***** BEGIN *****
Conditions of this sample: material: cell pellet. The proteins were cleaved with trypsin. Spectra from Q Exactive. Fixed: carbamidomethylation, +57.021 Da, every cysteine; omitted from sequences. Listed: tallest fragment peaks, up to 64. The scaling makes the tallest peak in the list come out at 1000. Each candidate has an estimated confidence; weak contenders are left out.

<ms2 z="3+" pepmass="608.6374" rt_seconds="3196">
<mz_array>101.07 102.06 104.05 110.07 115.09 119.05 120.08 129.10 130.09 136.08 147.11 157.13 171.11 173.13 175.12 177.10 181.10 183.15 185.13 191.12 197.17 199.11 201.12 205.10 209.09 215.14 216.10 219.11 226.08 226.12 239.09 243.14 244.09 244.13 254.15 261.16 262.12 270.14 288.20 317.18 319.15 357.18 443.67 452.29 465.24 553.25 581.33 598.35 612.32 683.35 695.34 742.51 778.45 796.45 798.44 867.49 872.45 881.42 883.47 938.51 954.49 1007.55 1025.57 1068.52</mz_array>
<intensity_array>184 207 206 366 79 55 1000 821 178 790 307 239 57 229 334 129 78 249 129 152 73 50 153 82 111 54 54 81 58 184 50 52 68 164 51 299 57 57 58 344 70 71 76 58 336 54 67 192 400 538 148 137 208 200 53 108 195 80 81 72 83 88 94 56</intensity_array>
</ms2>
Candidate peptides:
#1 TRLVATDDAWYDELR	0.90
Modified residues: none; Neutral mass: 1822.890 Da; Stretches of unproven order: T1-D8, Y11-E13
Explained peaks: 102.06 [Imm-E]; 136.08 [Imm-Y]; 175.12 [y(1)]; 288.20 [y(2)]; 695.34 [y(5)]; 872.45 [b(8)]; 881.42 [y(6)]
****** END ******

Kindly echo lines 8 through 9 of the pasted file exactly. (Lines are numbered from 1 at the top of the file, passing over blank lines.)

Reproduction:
Modified residues: none; Neutral mass: 1822.890 Da; Stretches of unproven order: T1-D8, Y11-E13
Explained peaks: 102.06 [Imm-E]; 136.08 [Imm-Y]; 175.12 [y(1)]; 288.20 [y(2)]; 695.34 [y(5)]; 872.45 [b(8)]; 881.42 [y(6)]